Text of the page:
BP (LSE: BP) is rallying hard, with its stock trading at six-month highs, and I think it may hit 500p sooner than I expected. It looks like traders and brokers are reconsidering their short-term projections on oil prices, but there’s more to it: BP could easily trade at 600p a share by early 2016.
There’s no easy answer, I’m afraid, and your decision may depend on the speed at which interest rates rise in the West. Take it easy, you have plenty of time. To push the stock higher — say, to 6,600p a share, for an implied 10% upside from its current level — management may come up with the idea of offering a higher yield to shareholders via a special dividend, according to market rumours. That’s something you may want to bet on, in my view.
Something you may want to avoid, however, is exposure to Vodafone (LSE: VOD)! Although I keep looking for reasons to invest in it, I can’t find any at the present time… and if you are invested, then you may have a good chance now to sell ahead of its full-year results, which are due on 19 May.
Are Oil And BP The Best Bet Of All?
Fundamentals, global macroeconomic trends, oil prices as well as the relative valuation of BP stock over the last 20 years suggest you should have acquired the company at 400p a share in the last six months, but there’s still time to invest in it at 480p — although its higher risk profile could dilute your returns.
The reason why BP (up 15% in 2015) is one of my favourite picks in the market is not that BP is a takeover target — which is a concrete option, at least according to traders who have build long positions in BP following Shell’s £47bn offer for BG. Time and again — barring the Deepwater Horizon spill in 2010 — BP has proved to be good at managing expectations, and this time around in particular, with fast-falling oil prices, it seems to have swiftly reacted to a fast-changing economic landscape.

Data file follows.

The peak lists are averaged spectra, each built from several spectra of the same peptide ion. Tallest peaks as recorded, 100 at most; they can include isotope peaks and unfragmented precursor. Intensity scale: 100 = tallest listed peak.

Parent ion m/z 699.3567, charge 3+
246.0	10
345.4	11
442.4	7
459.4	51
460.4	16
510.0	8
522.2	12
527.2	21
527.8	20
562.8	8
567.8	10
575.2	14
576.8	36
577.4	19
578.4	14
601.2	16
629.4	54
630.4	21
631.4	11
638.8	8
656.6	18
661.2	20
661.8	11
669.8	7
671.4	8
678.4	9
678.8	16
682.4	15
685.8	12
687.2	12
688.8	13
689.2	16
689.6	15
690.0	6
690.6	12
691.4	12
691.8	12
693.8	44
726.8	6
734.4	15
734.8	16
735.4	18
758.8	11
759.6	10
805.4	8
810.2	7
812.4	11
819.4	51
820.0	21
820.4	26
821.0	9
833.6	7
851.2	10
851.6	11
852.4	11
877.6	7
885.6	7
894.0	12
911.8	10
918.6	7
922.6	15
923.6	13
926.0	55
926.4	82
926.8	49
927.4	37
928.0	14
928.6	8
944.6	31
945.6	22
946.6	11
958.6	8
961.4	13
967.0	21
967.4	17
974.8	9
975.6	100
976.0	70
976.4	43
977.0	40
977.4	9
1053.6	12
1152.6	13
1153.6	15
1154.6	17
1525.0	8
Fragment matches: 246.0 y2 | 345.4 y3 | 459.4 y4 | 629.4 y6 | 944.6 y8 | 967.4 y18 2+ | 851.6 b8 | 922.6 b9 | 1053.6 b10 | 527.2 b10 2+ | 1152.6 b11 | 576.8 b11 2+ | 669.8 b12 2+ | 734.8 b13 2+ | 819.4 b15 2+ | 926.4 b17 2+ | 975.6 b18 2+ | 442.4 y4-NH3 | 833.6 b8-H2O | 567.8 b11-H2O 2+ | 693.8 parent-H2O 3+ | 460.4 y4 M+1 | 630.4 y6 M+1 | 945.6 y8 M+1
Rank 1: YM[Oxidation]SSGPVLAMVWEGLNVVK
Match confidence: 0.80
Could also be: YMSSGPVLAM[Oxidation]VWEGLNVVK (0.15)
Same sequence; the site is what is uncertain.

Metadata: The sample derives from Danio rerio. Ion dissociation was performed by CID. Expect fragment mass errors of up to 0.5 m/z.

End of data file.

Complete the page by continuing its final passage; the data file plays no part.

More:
I like that, and I like its balance sheet and its cash flow profile more than its profit and loss statement, which are good enough reasons to consider BP ahead of first-quarter results, which are due on 28 April.
The annual general meeting is taking place today, 16 April, and management will have to give some straight answers to shareholders at a time when sector consolidation is on the cards.
Is A Special Dividend Coming At Reckitt? And How About Vodafone’s Yield?
It looks like Reckitt may be about to focus on yield (forward yield 2.1%) now that it is cutting costs to preserve margins and net earnings, which means that it could spend some of its cash pile to boost the all-in returns of its shareholders — its free cash flow yield is as high as 4.4%.
First-quarter results are due on 24 April. A special dividend would not be tax-efficient, but would make more sense than additional stock buybacks, and would likely be welcomed by investors as it would open a more generous payout policy into 2016 and beyond. A higher dividend could be easily financed either by Reckitt’s excess of cash or mildly higher leverage.
Talking of market-beating yield, I think Vodafone’s 5% forward yield will have to come down at some point — I don’t fancy its core cash flow profile.
Full-year results are due on 19 May, and I wouldn’t buy the shares (up 3% this year) ahead of results, which will likely show little value in Vodafone’s current strategy — earnings multiples are not particularly reliable, but its paltry valuation is reflected in its adjusted core cash flow multiples for 2015 and 2o16, which stand at around 7x. Debt must fall, and the sooner the better.
My suggested price target, also based on the fair value of its assets and write-down risk, is 200p a share into the third quarter, for an implied 12% downside.
Fed up with Vodafone-like stocks? Think BP is too cyclical and Reckitt may be about to peak?
Then take a look at our FREE value report, which highlights a few alternatives, including one small cap, a services operator, whose stock is dirt cheap based on its relative valuation, forward yield and fundamentals. No kidding: the shares of this company have tripled since mid-2013!